A change of pace is paying off for Rob Bunker. After a frustrating Star Mazda Championship race in Houston on May 13, the Bridgewater, N.J., teen stepped back and analyzed his race strategy. His detailed plans had been flawless, but they missed a...
A change of pace is paying off for Rob Bunker. After a frustrating Star Mazda Championship race in Houston on May 13, the Bridgewater, N.J., teen stepped back and analyzed his race strategy. His detailed plans had been flawless, but they missed a crucial element -- the pure pleasure of racing. As many veteran drivers will attest, having fun makes winning easier.
Bunker entered the May 20 race at Mid-Ohio Sports Car Course with a new focus and immediately set the fastest pace in the opening practice session -- in heavy rain. He enjoyed the same result in adverse conditions during his early karting years.
"When it comes to finding the limits of the car in the rain, we get up to speed so much quicker than anybody else. We haven't quite figured out how to do that in the dry yet, and that's setting us back. But when it comes to rain, cold, hot weather, anything that isn't perfect, that's when we're at our best," he said.
"It's a mindset thing: everyone is expected to spin or crash in bad weather. When it gets to that point, when people are afraid to really push the car, is when I seem to push the most. [In karting] there were times when people wouldn't practice in the rain, they wouldn't race, they'd try to close down the track, and we'd still be out there working hard."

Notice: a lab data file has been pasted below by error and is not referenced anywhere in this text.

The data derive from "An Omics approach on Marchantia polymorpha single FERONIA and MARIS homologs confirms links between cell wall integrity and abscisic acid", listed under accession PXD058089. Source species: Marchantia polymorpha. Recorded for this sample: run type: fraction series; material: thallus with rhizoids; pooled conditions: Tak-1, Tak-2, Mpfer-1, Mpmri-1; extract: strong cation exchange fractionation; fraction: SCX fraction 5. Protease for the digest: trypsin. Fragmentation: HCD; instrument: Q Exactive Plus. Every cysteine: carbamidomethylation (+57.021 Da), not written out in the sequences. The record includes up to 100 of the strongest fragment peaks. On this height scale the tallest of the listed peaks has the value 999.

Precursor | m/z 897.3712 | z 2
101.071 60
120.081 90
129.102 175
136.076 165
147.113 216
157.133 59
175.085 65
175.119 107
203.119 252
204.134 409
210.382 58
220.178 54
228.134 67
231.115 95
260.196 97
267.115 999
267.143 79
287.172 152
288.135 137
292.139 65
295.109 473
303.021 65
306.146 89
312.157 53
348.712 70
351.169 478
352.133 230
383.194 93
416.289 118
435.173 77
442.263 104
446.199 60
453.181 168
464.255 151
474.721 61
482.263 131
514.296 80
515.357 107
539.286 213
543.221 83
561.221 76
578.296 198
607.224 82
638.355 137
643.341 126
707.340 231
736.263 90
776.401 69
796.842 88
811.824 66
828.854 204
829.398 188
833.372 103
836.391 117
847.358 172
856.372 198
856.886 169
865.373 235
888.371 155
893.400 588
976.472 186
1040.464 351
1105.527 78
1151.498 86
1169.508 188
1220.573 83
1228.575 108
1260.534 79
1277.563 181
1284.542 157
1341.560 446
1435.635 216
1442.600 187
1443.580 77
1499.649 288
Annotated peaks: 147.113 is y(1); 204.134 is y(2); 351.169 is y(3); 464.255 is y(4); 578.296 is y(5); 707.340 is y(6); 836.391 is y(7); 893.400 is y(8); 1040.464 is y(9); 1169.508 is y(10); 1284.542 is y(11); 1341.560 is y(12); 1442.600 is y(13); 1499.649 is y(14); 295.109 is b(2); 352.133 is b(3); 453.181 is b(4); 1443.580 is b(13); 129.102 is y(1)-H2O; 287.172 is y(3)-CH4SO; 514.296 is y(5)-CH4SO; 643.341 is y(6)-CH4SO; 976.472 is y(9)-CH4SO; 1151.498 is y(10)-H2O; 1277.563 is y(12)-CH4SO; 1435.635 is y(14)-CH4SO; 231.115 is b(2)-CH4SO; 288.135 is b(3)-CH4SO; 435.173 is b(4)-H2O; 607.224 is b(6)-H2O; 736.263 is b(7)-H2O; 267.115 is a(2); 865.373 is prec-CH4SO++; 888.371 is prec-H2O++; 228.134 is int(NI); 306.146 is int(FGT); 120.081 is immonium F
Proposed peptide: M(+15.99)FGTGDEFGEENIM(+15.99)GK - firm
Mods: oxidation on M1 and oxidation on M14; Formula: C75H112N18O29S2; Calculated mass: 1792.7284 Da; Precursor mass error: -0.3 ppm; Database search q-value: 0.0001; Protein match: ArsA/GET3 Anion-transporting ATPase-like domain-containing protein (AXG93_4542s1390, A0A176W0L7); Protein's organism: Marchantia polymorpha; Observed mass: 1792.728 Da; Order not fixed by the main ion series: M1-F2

The Mid-Ohio race didn't go as well as the practice, with another competitor knocking Bunker out early. But the strategy test was successful.
"We showed everyone that we're fast. Now we keep pushing and pushing for our own good," he said. "We're not working so much on coaching plans. For now, we're working on just trying to have a good time, trying to make racing as fun as we can, trying not to think of it so much as a job. When I'm out on the track and it's in my head that this is challenging myself and no one else, it's rewarding."
Bunker tested the No. 18 AIM Autosport Pro Formula Mazda on the Milwaukee Mile in preparation for his next race, on June 3. He was surprised by his first oval-track experience.
"I really thought the oval would be boring, it would be easy. It wasn't either of those, but it was a lot of fun. It's ridiculous how different all four corners of the track are -- it's night and day on each one. There are a lot of tuning things that you would never think to do on a road course that work on an oval."
He found his goal, too: "The big challenge that appeals on ovals is that you can eventually do it 'flat' if you try hard enough."